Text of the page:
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Horrors revisited

The book takes stock of the horrors — preventive detention, lynching of minorities, attacks on journalists — that have been normalised under the political dispensation led by BJP

Chintan Girish Modi   |   Published 10.06.22, 03:01 AM

Book: India’s Undeclared Emergency: Constitutionalism And The Politics Of Resistance

Author: Arvind Narrain

Publisher: Context

Price: Rs. 699

Before Amazon decided to shut down Westland Books earlier this year, the publishing house brought out a gem of a volume by the Bangalore-based activist and lawyer, Arvind Narrain. It speaks truth to power without screaming. It relies on books, court proceedings, and fact-finding reports to make its case about threats to the rule of law and clampdowns on dissent. It also draws on the works of Hannah Arendt, B.R. Ambedkar, M.K. Gandhi and Harsh Mander.

Titled India’s Undeclared Emergency: Constitutionalism and the Politics of Resistance, the book takes stock of the horrors — preventive detention, lynching of minorities, attacks on journalists — that have been normalised under the political dispensation led by the Bharatiya Janata Party. In doing so, the book draws comparisons with one of the most shameful periods in Indian history — the Emergency of 1975, set in motion by the Indian National Congress.

Narrain argues that Prime Minister Indira Gandhi was unable to mobilise popular support; so she had to rely on State overreach, whereas Prime Minister Narendra Modi has a huge fan base, so he draws legitimacy from the people, not just the State. This claim is worth engaging with, especially in conjunction with recent scholarship — Christophe Jaffrelot and Pratinav Anil’s India’s First Dictatorship: The Emergency, 1975-77 and Nishant Uppal’s Narcissus or Machiavelli? Learning Leadership from Indian Prime Ministers.

Narrain writes, “The most visible campaigns of this government — around anti-conversion laws, cow slaughter laws, anti-‘love jihad’ laws or the building of the Ram temple in Ayodhya — are all rooted in Hindutva ideology and are popular with a significant section of the people.” He adds that hate against Muslims and “the constant reiteration of the superiority of Hindu culture over others, especially Islam, contributes to the regime’s popularity.”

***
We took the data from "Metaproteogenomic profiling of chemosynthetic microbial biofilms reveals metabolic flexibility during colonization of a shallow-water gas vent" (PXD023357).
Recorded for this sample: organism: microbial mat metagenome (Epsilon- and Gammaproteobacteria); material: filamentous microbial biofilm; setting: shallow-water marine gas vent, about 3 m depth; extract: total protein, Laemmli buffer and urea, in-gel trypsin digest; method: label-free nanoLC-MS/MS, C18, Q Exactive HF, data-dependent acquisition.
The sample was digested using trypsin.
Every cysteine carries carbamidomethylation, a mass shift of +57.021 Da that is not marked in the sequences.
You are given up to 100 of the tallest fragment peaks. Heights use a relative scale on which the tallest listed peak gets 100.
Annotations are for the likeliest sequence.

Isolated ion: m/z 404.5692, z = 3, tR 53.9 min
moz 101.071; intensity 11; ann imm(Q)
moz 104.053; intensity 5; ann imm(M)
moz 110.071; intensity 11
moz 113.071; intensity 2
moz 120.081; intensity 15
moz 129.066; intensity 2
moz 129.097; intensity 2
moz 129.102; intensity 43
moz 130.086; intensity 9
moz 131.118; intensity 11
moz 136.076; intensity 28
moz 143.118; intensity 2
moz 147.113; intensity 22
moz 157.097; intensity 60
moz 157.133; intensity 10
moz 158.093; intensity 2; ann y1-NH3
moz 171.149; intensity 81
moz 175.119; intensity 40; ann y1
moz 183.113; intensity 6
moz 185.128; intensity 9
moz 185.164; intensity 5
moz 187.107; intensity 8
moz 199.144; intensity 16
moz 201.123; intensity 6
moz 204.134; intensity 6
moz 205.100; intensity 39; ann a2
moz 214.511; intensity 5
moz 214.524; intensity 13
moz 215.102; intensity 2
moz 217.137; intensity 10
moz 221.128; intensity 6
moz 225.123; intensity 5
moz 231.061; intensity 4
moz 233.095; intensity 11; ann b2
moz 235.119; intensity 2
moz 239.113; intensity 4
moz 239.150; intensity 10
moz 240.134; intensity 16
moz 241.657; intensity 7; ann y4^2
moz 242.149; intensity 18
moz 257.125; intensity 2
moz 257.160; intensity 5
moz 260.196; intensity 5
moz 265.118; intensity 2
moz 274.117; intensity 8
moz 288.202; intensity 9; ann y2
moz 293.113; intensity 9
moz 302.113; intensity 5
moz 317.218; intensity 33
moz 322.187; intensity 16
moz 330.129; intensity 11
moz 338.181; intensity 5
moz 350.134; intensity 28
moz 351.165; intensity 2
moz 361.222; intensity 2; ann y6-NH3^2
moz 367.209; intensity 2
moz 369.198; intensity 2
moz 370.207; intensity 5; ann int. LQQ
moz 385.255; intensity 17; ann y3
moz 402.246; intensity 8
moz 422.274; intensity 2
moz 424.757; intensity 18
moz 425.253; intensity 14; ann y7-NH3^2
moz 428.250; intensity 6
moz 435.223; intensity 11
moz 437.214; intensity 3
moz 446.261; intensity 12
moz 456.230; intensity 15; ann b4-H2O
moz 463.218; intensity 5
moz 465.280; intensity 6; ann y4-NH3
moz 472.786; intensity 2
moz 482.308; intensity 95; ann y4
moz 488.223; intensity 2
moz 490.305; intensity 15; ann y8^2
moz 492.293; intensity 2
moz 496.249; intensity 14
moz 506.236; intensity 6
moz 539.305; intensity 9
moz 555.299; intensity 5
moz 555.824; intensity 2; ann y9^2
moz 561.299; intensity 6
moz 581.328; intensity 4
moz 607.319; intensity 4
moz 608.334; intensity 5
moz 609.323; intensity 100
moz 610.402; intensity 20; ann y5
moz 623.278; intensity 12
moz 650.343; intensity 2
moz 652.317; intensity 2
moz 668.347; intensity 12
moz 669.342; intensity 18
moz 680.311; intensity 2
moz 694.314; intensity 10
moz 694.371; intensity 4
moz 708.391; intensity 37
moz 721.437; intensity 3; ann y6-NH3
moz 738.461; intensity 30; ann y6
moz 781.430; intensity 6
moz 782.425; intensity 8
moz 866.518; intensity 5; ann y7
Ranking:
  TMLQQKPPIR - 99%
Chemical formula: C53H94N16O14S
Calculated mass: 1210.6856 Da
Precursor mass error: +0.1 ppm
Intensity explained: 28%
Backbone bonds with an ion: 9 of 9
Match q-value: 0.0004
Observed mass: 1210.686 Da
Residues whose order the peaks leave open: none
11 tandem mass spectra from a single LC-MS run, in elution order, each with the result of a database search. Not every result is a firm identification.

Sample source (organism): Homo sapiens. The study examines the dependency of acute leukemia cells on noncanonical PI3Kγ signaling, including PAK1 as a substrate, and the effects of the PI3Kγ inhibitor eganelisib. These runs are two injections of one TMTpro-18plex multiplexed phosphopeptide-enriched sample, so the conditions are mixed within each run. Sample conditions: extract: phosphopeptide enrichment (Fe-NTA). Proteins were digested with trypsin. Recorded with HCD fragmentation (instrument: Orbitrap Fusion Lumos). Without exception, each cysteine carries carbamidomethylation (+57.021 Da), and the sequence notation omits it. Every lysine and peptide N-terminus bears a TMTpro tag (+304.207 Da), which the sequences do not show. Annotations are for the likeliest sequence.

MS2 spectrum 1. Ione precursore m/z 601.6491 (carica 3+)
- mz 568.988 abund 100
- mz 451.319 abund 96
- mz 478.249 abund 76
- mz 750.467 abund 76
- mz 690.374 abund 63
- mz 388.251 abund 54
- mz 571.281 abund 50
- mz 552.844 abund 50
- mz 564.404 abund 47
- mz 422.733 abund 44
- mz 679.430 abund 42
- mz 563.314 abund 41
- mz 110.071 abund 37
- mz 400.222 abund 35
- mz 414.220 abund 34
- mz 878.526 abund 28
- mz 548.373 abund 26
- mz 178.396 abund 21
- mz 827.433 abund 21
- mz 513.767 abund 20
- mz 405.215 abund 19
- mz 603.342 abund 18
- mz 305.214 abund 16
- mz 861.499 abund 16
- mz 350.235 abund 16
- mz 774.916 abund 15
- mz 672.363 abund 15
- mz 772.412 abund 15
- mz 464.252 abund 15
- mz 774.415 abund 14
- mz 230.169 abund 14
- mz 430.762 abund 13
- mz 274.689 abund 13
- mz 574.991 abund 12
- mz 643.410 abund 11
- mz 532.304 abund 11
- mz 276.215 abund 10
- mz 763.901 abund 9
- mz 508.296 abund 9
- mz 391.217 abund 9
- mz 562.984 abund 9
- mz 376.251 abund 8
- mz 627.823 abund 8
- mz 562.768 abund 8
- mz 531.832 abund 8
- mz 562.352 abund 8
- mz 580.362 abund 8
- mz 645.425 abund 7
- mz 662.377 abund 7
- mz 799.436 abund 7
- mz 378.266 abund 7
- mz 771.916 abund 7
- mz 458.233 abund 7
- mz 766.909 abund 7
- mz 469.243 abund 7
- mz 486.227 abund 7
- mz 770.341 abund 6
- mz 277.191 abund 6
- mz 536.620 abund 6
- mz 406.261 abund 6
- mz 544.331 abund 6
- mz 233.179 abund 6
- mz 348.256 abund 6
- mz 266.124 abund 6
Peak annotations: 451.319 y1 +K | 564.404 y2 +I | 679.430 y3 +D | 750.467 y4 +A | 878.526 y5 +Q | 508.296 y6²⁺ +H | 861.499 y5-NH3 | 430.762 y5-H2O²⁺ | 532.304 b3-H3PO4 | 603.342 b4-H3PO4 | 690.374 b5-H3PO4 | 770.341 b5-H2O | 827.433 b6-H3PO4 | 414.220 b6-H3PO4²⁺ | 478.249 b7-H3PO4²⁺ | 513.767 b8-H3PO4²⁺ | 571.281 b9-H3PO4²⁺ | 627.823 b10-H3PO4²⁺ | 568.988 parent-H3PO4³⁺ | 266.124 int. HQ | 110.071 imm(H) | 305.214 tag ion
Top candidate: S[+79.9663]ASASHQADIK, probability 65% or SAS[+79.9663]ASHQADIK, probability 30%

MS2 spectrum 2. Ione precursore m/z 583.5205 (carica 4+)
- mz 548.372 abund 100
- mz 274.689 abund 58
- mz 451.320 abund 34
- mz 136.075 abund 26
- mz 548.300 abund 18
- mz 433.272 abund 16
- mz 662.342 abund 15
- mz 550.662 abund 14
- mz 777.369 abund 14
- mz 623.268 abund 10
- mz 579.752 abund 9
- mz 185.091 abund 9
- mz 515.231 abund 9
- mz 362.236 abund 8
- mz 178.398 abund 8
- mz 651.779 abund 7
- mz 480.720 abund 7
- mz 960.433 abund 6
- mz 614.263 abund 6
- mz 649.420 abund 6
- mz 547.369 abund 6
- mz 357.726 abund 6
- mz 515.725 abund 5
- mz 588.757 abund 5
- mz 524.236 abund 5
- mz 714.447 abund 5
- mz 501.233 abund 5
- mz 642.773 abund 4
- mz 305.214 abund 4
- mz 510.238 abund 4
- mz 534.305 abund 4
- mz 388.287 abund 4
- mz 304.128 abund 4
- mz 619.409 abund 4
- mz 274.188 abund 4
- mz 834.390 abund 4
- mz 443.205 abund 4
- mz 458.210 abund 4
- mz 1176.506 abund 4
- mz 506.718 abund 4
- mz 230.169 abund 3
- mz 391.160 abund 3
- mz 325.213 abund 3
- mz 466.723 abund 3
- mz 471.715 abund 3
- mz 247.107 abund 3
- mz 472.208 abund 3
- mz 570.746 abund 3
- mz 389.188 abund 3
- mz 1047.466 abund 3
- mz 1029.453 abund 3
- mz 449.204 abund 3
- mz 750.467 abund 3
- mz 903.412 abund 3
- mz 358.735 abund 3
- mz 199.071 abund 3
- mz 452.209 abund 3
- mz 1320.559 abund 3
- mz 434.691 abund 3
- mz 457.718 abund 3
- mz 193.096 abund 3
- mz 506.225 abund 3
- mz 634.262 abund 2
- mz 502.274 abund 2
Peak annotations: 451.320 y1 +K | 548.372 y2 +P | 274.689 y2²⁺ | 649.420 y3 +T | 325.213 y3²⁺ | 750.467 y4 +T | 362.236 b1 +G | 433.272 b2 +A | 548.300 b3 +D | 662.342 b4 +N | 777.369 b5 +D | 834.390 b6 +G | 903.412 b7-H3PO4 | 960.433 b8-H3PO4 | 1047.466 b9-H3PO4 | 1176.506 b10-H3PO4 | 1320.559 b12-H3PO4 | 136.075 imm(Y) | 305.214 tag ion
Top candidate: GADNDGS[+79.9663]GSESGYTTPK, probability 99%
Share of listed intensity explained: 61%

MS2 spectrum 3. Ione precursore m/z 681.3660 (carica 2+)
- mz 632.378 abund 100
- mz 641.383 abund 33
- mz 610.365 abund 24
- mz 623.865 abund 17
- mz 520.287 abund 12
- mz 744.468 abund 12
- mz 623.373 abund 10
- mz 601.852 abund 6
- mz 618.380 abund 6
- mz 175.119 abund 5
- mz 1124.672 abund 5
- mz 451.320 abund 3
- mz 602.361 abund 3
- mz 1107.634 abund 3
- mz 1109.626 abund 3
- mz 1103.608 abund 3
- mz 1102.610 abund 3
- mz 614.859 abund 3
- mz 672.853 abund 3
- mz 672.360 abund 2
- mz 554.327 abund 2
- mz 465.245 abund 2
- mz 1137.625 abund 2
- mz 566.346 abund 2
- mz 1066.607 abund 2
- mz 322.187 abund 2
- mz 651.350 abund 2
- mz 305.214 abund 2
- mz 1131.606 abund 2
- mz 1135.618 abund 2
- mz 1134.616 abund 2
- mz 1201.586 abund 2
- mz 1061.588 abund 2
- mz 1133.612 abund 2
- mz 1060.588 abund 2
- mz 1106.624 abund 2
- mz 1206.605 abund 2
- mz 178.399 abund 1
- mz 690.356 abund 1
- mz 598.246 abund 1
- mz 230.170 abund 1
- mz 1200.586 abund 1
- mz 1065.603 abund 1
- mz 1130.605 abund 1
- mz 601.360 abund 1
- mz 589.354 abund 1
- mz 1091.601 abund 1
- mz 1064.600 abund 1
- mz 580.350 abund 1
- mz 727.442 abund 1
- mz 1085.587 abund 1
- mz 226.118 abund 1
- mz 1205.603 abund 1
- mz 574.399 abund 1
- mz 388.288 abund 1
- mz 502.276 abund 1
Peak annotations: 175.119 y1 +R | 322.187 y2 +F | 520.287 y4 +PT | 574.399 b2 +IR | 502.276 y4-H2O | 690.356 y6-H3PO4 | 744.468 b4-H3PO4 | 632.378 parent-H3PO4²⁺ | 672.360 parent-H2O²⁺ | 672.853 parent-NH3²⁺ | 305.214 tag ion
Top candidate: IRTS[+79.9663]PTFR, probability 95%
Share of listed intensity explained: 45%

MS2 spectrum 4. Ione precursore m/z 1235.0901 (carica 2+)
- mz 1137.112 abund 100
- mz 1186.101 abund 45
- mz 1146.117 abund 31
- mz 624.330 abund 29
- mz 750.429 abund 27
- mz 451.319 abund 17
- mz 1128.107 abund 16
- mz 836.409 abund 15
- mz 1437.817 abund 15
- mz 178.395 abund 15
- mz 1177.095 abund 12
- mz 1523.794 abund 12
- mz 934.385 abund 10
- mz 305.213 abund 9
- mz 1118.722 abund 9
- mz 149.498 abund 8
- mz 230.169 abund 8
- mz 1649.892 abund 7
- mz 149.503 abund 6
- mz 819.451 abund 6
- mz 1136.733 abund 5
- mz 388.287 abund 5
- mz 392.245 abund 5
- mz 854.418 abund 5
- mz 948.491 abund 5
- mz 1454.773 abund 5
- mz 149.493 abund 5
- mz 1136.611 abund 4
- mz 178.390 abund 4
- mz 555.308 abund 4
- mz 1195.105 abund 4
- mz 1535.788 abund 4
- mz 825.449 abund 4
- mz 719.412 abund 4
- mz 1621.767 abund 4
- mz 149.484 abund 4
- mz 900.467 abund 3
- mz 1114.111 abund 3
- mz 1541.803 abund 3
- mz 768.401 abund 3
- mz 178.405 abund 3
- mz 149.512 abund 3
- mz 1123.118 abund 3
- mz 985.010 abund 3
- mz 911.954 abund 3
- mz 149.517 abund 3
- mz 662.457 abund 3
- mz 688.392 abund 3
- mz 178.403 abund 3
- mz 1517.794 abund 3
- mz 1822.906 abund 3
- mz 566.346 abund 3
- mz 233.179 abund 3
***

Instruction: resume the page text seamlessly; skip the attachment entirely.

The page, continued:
It is unclear what ‘Hindu culture’ means since there is no such monolith given the diversity of practices, deities, and beliefs that fall under this umbrella. Is this Shaivite culture, Vaishnava culture, Shakta culture, an amalgam of all three, or something entirely different? Unfortunately, the sharpness that Narrain displays in discussing secular issues is absent in his discussion of religious matters. The book would have gained much from a collaborator more appreciative of religion as an aesthetic and emotional — and not just a political — force.

Whether you agree with Narrain or not, what needs to be recognised is that this book is more than a hot take. Narrain has been invested in questions of constitutionalism, resistance and human rights for a long time. He was part of the legal team that challenged Section 377 of the Indian Penal Code right from the Delhi High Court in 2009 to the Supreme Court of India in 2018. He has written books on human rights lawyering and the Preamble to the Constitution of India. He is currently doing a PhD on the legal and political thought of Ambedkar.

What makes Narrain’s book valuable is the fact that he goes beyond mourning what is broken. He invites readers to think about “what is to be done” in terms of cultivating constitutional values. He acknowledges, like Ramachandra Guha and Romila Thapar have in the past, that activists must learn to speak in a manner that resonates with common people. They must dig into the rich histories of dissent in languages other than English and into theoretical frameworks other than those bequeathed to them by a Western education system.

A critical gaze directed at the self is perhaps the best place to start the work of change.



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